It is well-known that Tychonoff's theorem, i.e., that the product of any set-indexed family of compact spaces is compact, is equivalent to the axiom of choice. It is also the case that if the spaces are Hausdorff, then the full axiom of choice is no longer needed (I believe the claim becomes equivalent to the ultrafilter axiom). What if the spaces have even more structure? In particular, what sort of equivalency holds for completely regular spaces? In other words, if the product of a set-indexed family of compact completely regular spaces is always compact, which choice-like axiom is implied.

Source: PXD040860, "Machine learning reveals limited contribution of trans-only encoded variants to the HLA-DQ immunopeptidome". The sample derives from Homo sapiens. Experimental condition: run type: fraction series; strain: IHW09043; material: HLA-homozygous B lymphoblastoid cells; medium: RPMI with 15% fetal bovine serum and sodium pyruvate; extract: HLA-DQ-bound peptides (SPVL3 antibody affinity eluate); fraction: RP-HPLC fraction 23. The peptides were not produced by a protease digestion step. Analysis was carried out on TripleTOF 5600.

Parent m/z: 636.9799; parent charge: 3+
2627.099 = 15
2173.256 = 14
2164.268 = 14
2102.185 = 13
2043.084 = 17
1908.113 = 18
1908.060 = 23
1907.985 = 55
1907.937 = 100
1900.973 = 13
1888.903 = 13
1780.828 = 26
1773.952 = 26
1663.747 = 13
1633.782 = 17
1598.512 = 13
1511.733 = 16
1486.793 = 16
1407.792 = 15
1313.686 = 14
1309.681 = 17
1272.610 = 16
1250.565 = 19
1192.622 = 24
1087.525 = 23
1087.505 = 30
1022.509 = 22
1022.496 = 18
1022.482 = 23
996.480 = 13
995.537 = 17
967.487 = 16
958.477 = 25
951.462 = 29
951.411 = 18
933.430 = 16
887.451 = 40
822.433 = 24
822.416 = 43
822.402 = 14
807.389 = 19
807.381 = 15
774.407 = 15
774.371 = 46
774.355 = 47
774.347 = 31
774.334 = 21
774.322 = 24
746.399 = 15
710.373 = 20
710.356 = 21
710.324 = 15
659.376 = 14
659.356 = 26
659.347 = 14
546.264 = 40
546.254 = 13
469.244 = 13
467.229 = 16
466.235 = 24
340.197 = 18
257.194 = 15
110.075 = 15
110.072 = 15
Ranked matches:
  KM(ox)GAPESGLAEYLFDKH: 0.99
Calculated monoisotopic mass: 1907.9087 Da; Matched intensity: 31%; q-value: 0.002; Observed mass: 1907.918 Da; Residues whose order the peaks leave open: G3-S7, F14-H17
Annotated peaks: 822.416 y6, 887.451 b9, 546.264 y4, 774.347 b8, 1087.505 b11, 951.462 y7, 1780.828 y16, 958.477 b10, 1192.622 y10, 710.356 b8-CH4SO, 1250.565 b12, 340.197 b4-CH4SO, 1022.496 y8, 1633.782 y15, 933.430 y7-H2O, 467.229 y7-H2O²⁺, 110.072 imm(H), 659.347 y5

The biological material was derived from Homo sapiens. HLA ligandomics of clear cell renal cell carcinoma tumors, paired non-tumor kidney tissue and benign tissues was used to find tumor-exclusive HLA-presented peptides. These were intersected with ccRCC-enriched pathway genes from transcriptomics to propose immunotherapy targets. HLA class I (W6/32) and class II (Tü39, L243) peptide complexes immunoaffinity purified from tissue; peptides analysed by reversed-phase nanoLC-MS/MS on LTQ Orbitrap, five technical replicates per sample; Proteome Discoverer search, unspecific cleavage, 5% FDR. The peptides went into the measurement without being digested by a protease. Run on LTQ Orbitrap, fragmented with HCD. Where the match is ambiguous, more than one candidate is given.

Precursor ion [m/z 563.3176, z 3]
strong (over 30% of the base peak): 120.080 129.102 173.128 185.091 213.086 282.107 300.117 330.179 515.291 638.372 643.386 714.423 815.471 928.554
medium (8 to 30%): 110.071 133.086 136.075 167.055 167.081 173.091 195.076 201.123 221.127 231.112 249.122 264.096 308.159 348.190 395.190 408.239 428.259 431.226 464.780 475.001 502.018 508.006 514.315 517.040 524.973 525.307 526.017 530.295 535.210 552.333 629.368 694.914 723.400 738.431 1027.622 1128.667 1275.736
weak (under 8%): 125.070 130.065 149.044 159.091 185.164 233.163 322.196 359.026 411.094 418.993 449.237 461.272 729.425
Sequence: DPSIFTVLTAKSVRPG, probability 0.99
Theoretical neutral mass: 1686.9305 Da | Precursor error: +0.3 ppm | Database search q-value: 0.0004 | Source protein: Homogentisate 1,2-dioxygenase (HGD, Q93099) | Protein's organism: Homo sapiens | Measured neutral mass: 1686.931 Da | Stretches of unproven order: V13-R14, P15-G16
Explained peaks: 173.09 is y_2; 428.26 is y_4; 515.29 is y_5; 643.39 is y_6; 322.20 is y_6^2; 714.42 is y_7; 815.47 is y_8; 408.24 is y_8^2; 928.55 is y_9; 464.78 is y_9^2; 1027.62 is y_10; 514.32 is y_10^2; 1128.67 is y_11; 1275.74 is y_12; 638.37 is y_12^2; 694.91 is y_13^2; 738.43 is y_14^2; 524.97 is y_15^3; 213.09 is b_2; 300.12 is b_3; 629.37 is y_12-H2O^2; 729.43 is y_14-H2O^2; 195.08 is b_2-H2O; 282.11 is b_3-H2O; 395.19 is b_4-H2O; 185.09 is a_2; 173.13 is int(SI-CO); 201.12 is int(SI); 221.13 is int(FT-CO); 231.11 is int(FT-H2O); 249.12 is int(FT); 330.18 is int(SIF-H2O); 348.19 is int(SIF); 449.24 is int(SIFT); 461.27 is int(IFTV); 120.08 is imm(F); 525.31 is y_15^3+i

Going from Hausdorff to Tikhonov gains you nothing. Theorem $4.70$ in Horst Herrlich, Axiom of Choice, Springer Lecture Notes in Mathematics $1876$:
- Products of compact Hausdorff spaces are compact.
- Products of finite discrete spaces are compact.
- Products of finite spaces are compact.
- Hilbert cubes $[0,1]^I$ are compact.
- Cantor cubes $2^I$ are compact.
The last two are the Boolean prime ideal theorem and the ultrafilter theorem. In particular, if $(4)$ implies UFT, then certainly the result for Tikhonov spaces must do so.